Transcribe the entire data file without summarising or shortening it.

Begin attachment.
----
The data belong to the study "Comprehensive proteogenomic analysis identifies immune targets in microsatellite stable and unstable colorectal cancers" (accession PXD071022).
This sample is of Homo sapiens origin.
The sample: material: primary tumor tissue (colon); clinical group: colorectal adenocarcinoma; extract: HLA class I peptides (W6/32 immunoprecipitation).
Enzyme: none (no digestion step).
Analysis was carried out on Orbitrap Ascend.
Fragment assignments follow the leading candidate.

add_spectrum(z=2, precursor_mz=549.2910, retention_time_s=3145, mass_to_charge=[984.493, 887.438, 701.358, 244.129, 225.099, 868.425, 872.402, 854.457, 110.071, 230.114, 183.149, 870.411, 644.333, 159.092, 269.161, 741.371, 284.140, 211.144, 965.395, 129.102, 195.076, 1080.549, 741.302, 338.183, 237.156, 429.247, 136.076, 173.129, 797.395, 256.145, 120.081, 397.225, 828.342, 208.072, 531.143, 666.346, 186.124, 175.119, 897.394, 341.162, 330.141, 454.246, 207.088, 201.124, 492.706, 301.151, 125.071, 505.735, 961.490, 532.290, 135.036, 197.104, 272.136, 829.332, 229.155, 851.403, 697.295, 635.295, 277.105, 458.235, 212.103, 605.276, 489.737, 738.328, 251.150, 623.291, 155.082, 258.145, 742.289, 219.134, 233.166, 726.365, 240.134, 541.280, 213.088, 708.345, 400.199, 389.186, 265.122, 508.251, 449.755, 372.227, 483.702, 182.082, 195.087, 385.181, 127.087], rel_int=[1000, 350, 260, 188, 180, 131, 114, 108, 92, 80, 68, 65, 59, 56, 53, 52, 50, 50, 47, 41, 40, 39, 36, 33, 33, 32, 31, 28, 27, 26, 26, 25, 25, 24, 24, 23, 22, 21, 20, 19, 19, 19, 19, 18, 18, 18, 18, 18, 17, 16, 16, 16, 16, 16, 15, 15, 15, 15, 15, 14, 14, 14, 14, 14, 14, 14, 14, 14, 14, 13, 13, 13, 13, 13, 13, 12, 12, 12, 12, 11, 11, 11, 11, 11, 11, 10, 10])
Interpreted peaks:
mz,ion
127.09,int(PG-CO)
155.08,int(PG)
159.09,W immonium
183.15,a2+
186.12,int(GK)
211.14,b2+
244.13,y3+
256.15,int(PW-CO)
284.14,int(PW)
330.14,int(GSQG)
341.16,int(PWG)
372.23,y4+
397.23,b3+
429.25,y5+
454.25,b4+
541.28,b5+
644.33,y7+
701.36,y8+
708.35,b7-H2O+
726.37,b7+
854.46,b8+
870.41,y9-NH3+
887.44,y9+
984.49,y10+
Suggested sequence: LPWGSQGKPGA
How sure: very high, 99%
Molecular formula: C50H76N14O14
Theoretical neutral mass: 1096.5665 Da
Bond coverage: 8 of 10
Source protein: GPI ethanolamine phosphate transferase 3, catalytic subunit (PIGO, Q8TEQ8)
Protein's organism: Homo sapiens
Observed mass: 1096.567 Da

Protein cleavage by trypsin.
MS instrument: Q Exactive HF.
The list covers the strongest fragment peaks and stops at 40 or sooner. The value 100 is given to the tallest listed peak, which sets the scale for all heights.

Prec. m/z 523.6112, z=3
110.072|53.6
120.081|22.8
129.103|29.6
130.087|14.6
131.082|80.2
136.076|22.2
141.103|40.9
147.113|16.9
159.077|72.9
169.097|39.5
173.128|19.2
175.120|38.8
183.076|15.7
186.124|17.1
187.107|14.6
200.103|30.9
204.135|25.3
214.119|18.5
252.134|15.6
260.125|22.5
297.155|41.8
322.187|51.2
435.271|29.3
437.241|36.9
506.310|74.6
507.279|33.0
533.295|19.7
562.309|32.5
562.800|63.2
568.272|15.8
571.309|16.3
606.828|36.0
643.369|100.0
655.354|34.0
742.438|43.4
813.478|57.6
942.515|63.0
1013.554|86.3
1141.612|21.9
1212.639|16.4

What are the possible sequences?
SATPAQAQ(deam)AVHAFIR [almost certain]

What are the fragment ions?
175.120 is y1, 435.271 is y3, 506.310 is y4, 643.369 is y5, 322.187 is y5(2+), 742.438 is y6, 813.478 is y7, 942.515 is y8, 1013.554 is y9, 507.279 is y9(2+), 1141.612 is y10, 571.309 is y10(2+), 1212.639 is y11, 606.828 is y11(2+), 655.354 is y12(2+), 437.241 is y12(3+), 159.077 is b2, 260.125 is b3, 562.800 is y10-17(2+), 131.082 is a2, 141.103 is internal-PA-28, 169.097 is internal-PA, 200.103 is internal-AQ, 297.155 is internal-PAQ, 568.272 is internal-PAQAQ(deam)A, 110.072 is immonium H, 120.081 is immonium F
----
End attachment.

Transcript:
The data belong to the study "Comprehensive proteogenomic analysis identifies immune targets in microsatellite stable and unstable colorectal cancers" (accession PXD071022).
This sample is of Homo sapiens origin.
The sample: material: primary tumor tissue (colon); clinical group: colorectal adenocarcinoma; extract: HLA class I peptides (W6/32 immunoprecipitation).
Enzyme: none (no digestion step).
Analysis was carried out on Orbitrap Ascend.
Fragment assignments follow the leading candidate.

add_spectrum(z=2, precursor_mz=549.2910, retention_time_s=3145, mass_to_charge=[984.493, 887.438, 701.358, 244.129, 225.099, 868.425, 872.402, 854.457, 110.071, 230.114, 183.149, 870.411, 644.333, 159.092, 269.161, 741.371, 284.140, 211.144, 965.395, 129.102, 195.076, 1080.549, 741.302, 338.183, 237.156, 429.247, 136.076, 173.129, 797.395, 256.145, 120.081, 397.225, 828.342, 208.072, 531.143, 666.346, 186.124, 175.119, 897.394, 341.162, 330.141, 454.246, 207.088, 201.124, 492.706, 301.151, 125.071, 505.735, 961.490, 532.290, 135.036, 197.104, 272.136, 829.332, 229.155, 851.403, 697.295, 635.295, 277.105, 458.235, 212.103, 605.276, 489.737, 738.328, 251.150, 623.291, 155.082, 258.145, 742.289, 219.134, 233.166, 726.365, 240.134, 541.280, 213.088, 708.345, 400.199, 389.186, 265.122, 508.251, 449.755, 372.227, 483.702, 182.082, 195.087, 385.181, 127.087], rel_int=[1000, 350, 260, 188, 180, 131, 114, 108, 92, 80, 68, 65, 59, 56, 53, 52, 50, 50, 47, 41, 40, 39, 36, 33, 33, 32, 31, 28, 27, 26, 26, 25, 25, 24, 24, 23, 22, 21, 20, 19, 19, 19, 19, 18, 18, 18, 18, 18, 17, 16, 16, 16, 16, 16, 15, 15, 15, 15, 15, 14, 14, 14, 14, 14, 14, 14, 14, 14, 14, 13, 13, 13, 13, 13, 13, 12, 12, 12, 12, 11, 11, 11, 11, 11, 11, 10, 10])
Interpreted peaks:
mz,ion
127.09,int(PG-CO)
155.08,int(PG)
159.09,W immonium
183.15,a2+
186.12,int(GK)
211.14,b2+
244.13,y3+
256.15,int(PW-CO)
284.14,int(PW)
330.14,int(GSQG)
341.16,int(PWG)
372.23,y4+
397.23,b3+
429.25,y5+
454.25,b4+
541.28,b5+
644.33,y7+
701.36,y8+
708.35,b7-H2O+
726.37,b7+
854.46,b8+
870.41,y9-NH3+
887.44,y9+
984.49,y10+
Suggested sequence: LPWGSQGKPGA
How sure: very high, 99%
Molecular formula: C50H76N14O14
Theoretical neutral mass: 1096.5665 Da
Bond coverage: 8 of 10
Source protein: GPI ethanolamine phosphate transferase 3, catalytic subunit (PIGO, Q8TEQ8)
Protein's organism: Homo sapiens
Observed mass: 1096.567 Da

Protein cleavage by trypsin.
MS instrument: Q Exactive HF.
The list covers the strongest fragment peaks and stops at 40 or sooner. The value 100 is given to the tallest listed peak, which sets the scale for all heights.

Prec. m/z 523.6112, z=3
110.072|53.6
120.081|22.8
129.103|29.6
130.087|14.6
131.082|80.2
136.076|22.2
141.103|40.9
147.113|16.9
159.077|72.9
169.097|39.5
173.128|19.2
175.120|38.8
183.076|15.7
186.124|17.1
187.107|14.6
200.103|30.9
204.135|25.3
214.119|18.5
252.134|15.6
260.125|22.5
297.155|41.8
322.187|51.2
435.271|29.3
437.241|36.9
506.310|74.6
507.279|33.0
533.295|19.7
562.309|32.5
562.800|63.2
568.272|15.8
571.309|16.3
606.828|36.0
643.369|100.0
655.354|34.0
742.438|43.4
813.478|57.6
942.515|63.0
1013.554|86.3
1141.612|21.9
1212.639|16.4

What are the possible sequences?
SATPAQAQ(deam)AVHAFIR [almost certain]

What are the fragment ions?
175.120 is y1, 435.271 is y3, 506.310 is y4, 643.369 is y5, 322.187 is y5(2+), 742.438 is y6, 813.478 is y7, 942.515 is y8, 1013.554 is y9, 507.279 is y9(2+), 1141.612 is y10, 571.309 is y10(2+), 1212.639 is y11, 606.828 is y11(2+), 655.354 is y12(2+), 437.241 is y12(3+), 159.077 is b2, 260.125 is b3, 562.800 is y10-17(2+), 131.082 is a2, 141.103 is internal-PA-28, 169.097 is internal-PA, 200.103 is internal-AQ, 297.155 is internal-PAQ, 568.272 is internal-PAQAQ(deam)A, 110.072 is immonium H, 120.081 is immonium F